An English friend of mine remarked recently that he was worried about the impending rise of the British National Party in Britain at the next General Election.
In Britain, had a politician made a statement saying "there are long tenacles of Israel in this country who are funding election campaigns and putting money into the British political system for their own ends" you would assume that these views represent the BNP, or one of the radical Islamic groups that have taken root there.
Either way Jews in Britain, obliquely attacked via Israel, are suffering increasing anti-Semitism. They have been getting it from the left and from the right.
Now they are getting it full front and central.
In fact, these remarks were made by Martin Linton, who has been the Labour Member of Parliament for Battersea since 1997.
Worse still, there are promient Jews in Britain who are openly anti-Semitic.
Non-Jewish slanderers at least adopt a high moral posture and insist that they are defending the poor Palestinians, and some of their best friends are Jewish.
Not so with Jewish conspiracy theorists. Take Gerald Kaufman, for example. This veteran Labour Parliamentarian recently said that Lord Ashcroft owned most of the rival Conservative Party "and right-wing Jewish millionares own the rest!"
Who said you can't be Jewish and anti-Semitic?
Criticism of Israel can be considered as legitimate. I, myself, indulge in this pastime occasionally.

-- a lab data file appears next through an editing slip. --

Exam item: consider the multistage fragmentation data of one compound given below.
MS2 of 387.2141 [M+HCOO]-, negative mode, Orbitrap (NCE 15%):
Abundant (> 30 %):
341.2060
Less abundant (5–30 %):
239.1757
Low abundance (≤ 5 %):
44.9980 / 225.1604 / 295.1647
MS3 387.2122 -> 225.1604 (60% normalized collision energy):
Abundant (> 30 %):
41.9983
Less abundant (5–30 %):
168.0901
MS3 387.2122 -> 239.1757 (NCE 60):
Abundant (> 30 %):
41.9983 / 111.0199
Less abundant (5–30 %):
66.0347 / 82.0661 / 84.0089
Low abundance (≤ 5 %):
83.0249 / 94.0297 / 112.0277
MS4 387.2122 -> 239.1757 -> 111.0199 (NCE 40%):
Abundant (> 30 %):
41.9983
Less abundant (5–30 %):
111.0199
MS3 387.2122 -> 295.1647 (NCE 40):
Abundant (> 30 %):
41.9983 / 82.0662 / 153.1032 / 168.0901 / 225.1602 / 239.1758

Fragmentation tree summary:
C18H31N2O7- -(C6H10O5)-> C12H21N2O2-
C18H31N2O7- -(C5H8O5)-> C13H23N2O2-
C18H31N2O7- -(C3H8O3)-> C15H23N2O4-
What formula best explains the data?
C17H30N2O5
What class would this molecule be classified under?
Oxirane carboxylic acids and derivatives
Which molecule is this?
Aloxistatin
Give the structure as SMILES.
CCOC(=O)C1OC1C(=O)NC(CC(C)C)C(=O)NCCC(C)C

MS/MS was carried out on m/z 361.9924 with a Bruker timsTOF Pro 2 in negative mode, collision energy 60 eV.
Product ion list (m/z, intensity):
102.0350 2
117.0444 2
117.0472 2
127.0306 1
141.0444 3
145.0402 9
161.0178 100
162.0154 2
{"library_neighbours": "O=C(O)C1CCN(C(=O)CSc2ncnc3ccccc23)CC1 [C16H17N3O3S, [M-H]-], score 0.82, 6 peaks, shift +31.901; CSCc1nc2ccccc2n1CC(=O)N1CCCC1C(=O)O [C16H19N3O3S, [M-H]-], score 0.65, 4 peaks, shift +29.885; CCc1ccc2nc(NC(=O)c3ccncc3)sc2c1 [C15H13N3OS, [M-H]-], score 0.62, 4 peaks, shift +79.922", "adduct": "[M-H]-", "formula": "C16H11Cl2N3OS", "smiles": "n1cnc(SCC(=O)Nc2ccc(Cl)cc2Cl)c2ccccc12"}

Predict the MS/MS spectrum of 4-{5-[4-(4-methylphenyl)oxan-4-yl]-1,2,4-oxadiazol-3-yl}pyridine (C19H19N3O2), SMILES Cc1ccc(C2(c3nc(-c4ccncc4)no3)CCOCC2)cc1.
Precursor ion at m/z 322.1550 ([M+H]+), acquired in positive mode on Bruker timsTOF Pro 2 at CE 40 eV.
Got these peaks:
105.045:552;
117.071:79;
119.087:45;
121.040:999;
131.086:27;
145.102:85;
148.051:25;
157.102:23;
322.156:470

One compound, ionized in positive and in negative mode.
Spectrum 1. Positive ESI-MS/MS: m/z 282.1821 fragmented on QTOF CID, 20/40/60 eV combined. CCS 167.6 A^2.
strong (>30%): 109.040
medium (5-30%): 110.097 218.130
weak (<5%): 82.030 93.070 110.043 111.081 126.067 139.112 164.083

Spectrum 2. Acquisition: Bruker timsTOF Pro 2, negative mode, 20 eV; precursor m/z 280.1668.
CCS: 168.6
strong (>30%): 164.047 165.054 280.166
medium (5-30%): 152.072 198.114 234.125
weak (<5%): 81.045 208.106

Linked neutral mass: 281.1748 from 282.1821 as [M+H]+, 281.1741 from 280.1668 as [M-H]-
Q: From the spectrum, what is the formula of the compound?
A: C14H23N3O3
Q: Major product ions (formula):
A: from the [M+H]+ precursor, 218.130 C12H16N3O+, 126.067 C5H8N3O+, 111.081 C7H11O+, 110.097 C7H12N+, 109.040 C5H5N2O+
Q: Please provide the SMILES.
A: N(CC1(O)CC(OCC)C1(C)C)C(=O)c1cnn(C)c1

When, however, it is couched in emotive terms and conspiracy theories you can always detect the basic anti-Semitism - even when spouted by a Jew.
No conspiracy theory has been quite as blatant as the expulsion of an Israeli diplomat from London on the grounds that Israel cloned British passports.
No evidence was produced to prove this theory.
No evidence was produced to prove that Israel, or anybody for that matter, was responsible for the assasination of a Hamas mastermind in Dubai. Have you noticed that the Dubai Chief of Police has suddenly gone silent since he promised to show us the forensic evidence in his possession, and was unable to do so?
The reason is because there is none.
David Miliband's public criticism and punishment of Israel was made with no corroborating evidence.
Needless to say that Miliband is a young, ambitious, and Jewish politician.
Could this conspiracy theory follow in the footsteps of Linton, Kaufman, Galloway, and other British politicians who are currying favour with their constituents, at Israel's and Jewish expense, in the run up to the next British elections?
My conspiracy theory is as valid as Linton's, Kaufman's, and Milliband's.
One way or the other, anti-Semitism, disguised as criticism of Israel through conspiracy theories, has gone mainstream.